All private landlords rely on their tenants paying the rent on time. No surprise there. A regular cash flow is essential for any business but especially when you have mortgages to pay. Avoiding tenant's who could end up not paying the rent is something every landlord looks for. Easier said than done of course.
There are no guarantees but you can lessen the chances of letting your property to a non-paying tenant. Here are our top seven tips on how to prevent rent arrears before a tenancy begins.
Before installing a tenant you should make sure you follow up on their references. Don't make the mistake of accepting a tenant's references at face value.
The most important references a tenant can provide include financial and previous landlord references. A credit check will reveal any history of financial difficulties and whether the tenant has a history of defaulting on credit arrangements. If this is the case you should clearly think twice before going forward with this particular tenant.
A reference from a fellow landlord is even more valuable. Speaking to a tenant's previous landlords will help you build up a picture of them. Did they look after the property? Were they trustworthy? But most importantly - did they pay the rent in full and on time? A poor report from a previous landlord should raise huge red flags.
But glowing references ensure you vastly reduce the risk of installing a tenant who will fall into arrears.
As a private landlord with an assured shorthold tenancy, you must have a written tenancy agreement. Needless to say, you should never rely on a verbal contract.
Your tenancy agreement will include clauses dealing with the security deposit, pets and utility bills. But the most important section surrounds the rent.
Make sure your tenant knows how much they have to pay and when. But also make sure the tenant understands the consequences of not paying the rent in full and on time. Spelling it out in black and white that they will lose their home if they don't pay helps drive home the message.
If you're unsure about what to include in your tenancy agreement your letting agent can draft one for you.
The tenant knows they have to pay the rent every month. It says so in the tenancy agreement. But make it easy for them to keep to a payment schedule. Insist they complete a direct debit mandate. A DD makes life easier for everyone.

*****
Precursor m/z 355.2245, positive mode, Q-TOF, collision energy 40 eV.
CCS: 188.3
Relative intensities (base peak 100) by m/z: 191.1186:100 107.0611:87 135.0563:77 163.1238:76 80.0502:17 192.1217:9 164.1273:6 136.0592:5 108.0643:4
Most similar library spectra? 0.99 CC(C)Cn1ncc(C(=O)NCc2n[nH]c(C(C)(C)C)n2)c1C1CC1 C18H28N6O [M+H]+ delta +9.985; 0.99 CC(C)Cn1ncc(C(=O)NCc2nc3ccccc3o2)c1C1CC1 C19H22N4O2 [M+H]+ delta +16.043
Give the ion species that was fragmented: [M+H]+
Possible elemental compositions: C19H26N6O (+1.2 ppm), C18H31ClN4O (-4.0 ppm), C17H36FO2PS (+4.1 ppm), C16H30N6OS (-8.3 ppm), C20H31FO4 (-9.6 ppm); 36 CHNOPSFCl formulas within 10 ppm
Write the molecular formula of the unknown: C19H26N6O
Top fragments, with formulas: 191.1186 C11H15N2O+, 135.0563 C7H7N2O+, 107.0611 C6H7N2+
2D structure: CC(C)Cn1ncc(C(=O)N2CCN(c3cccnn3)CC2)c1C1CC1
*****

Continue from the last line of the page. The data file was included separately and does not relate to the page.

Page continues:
The tenant doesn't have to remember to make a BACs or cash payment every month. And your cash flow is uninterrupted.
Be aware many employers pay their employees weekly rather than once a month. This can make budgeting difficult. Help your tenant out. Accept weekly rent payments. This means they don't have to find a large payment at the end of the month. They're far more likely to keep up with the rent this way.
A guarantor is a third party who guarantees to pay the rent should the tenant fail to do so. Often used by student landlords a guarantor can provide an added layer of security. Asking the tenant to provide a guarantor works in two ways. The first is obvious. If the tenant falls into arrears the guarantor will be liable to make up the payments.
The second way a guarantor works is to incentivise the tenant to make their payments on time. Usually, the guarantor will be a family member and the tenant won't want to be in the embarrassing position of having to admit they haven't paid the rent. No matter what their relationship the guarantor won't be best pleased to have to dip into their own pocket. Avoiding a family argument is a powerful reason for the tenant to keep on top of their rent payments.
Taking out rent guarantee insurance makes complete sense for most private landlords. Policies and terms differ but essentially you are insuring yourself against loss of income should your tenant default on the rent.
Most policies will pay up to a set amount of lost rent as well as legal fees for evicting the tenant. As we mentioned policies and their benefits vary between providers so make sure your broker sources the best policy for your circumstances. Make sure you factor the cost of the premiums into the rent you charge.
As bizarre as it sounds a tenant will make greater efforts to pay the rent if they like the landlord. Even if their circumstances change and they are struggling financially. So it's important to build a relationship. Respond promptly to issues or queries the tenant may have. Be seen as a 'good landlord'.
Keeping the channels of communication open will also enable the tenant to let you know if they're in financial difficulties. Maybe they are switching jobs and won't have a pay packet for a while. If you know this you can arrange a payment holiday or restructure the rent so the tenant finds it easier to pay. And you don't end up out of pocket.
Even if a prospective tenant has impeccable references and a steady income you may think there is something not quite right about them. In that case, trust your instinct. Move onto the next person on your list of possible tenants.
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